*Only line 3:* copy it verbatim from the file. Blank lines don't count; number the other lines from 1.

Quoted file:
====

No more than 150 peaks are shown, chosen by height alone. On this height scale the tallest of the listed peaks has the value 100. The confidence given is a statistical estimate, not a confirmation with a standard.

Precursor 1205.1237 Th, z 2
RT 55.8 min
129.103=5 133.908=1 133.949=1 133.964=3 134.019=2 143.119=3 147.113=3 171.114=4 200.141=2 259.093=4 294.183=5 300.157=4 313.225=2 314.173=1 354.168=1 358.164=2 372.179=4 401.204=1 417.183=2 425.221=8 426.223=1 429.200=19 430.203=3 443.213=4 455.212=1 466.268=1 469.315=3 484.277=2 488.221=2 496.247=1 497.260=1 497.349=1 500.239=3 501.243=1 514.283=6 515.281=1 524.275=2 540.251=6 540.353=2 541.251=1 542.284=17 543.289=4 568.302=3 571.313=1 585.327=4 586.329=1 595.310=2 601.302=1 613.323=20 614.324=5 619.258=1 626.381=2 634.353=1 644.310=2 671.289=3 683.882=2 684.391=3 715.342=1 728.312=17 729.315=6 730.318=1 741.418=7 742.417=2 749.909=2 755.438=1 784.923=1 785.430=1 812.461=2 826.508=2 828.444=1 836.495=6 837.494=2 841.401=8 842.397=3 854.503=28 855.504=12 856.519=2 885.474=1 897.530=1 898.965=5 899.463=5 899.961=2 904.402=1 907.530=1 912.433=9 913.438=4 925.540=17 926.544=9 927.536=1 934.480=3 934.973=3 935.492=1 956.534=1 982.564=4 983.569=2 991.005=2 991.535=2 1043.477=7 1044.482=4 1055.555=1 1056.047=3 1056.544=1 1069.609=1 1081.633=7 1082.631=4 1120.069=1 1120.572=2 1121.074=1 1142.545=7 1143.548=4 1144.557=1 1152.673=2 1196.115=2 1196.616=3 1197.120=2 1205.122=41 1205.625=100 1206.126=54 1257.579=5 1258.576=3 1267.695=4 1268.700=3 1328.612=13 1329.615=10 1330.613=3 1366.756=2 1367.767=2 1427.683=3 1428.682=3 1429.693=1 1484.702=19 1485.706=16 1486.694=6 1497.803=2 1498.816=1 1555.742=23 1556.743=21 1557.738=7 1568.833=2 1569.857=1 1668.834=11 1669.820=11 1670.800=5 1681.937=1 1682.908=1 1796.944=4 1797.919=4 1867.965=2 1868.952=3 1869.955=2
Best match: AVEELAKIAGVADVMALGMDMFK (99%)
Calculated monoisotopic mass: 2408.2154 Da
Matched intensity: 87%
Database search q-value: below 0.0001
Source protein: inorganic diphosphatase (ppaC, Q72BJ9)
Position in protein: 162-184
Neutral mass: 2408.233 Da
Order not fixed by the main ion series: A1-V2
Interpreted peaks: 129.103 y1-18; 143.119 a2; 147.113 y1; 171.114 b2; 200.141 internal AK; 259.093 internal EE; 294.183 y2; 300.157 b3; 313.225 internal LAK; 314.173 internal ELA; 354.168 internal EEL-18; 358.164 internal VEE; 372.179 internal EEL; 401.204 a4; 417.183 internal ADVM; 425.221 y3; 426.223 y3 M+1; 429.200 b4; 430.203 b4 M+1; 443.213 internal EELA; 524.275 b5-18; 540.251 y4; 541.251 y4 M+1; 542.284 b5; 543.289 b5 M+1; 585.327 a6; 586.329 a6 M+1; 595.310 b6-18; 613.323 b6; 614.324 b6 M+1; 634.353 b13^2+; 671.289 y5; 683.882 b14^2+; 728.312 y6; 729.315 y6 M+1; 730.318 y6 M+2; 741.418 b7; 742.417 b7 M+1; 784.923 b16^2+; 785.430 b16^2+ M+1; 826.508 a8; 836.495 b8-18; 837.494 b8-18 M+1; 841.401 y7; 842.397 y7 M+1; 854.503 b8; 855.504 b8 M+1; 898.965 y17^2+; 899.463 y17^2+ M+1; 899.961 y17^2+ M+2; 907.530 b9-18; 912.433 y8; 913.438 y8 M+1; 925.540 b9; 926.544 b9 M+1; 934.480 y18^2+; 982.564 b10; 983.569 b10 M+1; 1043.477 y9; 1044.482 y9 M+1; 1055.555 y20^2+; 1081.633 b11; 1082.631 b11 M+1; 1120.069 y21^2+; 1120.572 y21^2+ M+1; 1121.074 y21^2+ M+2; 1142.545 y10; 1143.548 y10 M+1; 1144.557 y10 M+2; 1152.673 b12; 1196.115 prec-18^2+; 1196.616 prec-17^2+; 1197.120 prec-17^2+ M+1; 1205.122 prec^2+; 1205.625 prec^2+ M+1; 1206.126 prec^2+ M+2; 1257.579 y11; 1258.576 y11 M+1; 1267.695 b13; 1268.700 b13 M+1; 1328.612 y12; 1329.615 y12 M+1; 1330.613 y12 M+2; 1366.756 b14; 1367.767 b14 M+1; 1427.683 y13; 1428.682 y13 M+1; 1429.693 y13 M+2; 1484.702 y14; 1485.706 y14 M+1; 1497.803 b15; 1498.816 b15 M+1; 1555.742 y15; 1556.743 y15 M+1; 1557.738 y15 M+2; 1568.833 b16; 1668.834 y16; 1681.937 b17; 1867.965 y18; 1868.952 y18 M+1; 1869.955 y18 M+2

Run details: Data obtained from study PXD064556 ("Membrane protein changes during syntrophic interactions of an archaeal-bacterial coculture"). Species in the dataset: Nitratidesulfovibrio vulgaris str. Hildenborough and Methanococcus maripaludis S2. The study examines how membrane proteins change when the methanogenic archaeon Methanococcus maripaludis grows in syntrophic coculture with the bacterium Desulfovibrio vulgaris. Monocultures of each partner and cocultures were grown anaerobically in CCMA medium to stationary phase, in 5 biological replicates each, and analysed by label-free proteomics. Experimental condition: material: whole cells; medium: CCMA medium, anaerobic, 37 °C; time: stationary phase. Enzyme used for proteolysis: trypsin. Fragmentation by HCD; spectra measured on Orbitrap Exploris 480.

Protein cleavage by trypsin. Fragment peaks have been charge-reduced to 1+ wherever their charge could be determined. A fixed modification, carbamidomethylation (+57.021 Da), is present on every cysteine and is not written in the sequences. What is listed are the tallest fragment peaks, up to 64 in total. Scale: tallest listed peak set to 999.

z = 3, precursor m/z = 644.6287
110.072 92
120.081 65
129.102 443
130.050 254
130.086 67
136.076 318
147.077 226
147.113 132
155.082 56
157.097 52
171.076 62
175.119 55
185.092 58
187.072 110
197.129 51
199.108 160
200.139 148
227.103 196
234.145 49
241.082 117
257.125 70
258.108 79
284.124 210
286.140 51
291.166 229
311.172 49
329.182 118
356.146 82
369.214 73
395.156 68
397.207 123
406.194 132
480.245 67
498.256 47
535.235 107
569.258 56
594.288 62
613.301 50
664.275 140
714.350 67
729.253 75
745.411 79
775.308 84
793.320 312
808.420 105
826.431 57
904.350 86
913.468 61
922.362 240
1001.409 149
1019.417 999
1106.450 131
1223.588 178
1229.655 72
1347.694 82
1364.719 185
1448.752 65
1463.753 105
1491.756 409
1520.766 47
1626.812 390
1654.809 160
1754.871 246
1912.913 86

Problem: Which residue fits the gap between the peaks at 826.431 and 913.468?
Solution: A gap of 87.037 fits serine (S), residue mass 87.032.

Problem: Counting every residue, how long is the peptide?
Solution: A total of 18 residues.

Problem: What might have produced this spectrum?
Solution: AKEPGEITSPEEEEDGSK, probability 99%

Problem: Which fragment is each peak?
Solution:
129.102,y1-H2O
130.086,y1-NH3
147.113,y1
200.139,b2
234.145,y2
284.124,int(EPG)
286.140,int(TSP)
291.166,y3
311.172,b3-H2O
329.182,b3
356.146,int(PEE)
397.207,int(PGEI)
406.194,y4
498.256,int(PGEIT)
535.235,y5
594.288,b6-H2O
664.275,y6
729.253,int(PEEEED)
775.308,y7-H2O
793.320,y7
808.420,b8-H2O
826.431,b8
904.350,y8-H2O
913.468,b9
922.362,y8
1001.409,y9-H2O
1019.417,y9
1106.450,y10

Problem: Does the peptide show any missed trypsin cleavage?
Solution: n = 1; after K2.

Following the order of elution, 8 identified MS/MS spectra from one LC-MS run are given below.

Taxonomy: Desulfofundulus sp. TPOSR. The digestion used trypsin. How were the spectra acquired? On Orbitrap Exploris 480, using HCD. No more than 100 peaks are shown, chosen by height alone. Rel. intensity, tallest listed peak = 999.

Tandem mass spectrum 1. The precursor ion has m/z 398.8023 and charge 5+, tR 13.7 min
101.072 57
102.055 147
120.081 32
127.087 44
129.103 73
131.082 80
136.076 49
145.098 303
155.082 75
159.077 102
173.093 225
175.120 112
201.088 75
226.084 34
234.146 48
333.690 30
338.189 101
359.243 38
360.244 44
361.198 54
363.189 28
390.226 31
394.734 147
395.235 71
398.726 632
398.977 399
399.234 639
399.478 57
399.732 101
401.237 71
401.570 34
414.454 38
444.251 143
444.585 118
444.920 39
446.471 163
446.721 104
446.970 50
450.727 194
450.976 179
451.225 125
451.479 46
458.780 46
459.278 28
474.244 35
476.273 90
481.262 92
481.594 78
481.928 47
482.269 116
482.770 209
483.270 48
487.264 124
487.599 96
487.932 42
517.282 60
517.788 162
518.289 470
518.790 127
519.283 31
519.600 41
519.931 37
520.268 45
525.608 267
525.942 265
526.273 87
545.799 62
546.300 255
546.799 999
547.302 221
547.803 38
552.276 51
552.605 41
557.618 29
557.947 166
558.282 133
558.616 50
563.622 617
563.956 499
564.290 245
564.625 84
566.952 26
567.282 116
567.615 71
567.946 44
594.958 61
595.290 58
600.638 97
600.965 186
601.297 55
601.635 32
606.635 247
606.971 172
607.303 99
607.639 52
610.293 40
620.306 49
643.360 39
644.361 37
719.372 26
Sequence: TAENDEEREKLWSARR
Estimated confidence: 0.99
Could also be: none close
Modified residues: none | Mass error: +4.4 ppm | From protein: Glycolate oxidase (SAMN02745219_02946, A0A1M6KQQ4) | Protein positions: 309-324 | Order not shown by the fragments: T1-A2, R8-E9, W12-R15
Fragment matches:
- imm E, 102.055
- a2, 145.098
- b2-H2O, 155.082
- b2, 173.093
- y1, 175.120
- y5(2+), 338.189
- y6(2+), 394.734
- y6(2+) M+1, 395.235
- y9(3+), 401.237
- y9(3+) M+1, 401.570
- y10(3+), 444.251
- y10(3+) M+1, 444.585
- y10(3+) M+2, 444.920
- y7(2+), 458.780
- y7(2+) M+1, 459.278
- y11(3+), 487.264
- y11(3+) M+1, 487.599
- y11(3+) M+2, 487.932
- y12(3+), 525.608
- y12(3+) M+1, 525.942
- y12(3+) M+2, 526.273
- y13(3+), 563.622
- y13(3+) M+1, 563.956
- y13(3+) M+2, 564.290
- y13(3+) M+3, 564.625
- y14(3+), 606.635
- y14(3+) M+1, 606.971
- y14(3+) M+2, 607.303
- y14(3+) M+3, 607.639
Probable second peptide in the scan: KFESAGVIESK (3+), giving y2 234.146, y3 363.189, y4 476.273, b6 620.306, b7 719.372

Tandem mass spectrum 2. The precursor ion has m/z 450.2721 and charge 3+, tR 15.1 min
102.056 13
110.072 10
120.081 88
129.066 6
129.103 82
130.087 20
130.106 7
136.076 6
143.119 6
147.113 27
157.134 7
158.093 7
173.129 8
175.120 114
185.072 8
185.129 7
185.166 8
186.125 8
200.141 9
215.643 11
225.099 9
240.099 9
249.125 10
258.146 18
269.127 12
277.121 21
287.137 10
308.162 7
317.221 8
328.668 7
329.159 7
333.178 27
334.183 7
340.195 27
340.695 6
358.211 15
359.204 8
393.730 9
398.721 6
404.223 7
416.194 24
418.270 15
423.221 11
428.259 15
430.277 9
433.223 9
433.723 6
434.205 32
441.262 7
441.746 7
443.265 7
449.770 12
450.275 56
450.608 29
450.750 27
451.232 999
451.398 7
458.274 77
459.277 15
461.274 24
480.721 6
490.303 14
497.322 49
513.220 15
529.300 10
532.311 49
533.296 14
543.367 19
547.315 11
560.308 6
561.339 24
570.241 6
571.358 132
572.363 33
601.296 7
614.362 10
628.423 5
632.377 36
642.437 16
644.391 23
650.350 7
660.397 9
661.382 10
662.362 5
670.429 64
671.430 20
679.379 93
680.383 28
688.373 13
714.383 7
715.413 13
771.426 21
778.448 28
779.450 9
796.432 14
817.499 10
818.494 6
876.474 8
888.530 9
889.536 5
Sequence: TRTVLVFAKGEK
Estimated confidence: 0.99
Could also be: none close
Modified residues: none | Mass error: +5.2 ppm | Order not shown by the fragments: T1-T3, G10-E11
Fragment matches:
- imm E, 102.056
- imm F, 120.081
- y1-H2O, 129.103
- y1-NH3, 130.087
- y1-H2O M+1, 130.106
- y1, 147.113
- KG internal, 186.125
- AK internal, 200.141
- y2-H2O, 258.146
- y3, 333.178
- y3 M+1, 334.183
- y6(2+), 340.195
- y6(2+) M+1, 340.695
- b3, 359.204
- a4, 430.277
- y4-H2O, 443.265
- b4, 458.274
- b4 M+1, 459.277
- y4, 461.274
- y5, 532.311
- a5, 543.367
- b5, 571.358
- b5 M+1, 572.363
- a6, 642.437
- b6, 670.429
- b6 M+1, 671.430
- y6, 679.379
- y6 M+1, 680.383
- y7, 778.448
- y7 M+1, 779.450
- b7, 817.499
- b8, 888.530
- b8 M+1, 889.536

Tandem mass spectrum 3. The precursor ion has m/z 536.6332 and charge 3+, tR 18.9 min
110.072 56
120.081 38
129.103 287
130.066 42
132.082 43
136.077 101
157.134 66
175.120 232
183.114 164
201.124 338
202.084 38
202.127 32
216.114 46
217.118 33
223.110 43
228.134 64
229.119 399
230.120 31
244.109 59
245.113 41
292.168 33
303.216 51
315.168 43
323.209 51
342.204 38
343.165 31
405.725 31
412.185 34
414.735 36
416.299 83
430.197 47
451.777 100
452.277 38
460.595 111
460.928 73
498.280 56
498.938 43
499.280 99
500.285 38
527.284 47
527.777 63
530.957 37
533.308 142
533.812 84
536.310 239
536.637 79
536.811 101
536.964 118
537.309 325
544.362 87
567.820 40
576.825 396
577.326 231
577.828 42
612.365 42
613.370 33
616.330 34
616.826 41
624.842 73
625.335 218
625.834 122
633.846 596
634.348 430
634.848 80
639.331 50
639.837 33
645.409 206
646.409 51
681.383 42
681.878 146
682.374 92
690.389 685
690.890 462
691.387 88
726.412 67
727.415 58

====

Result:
RT 55.8 min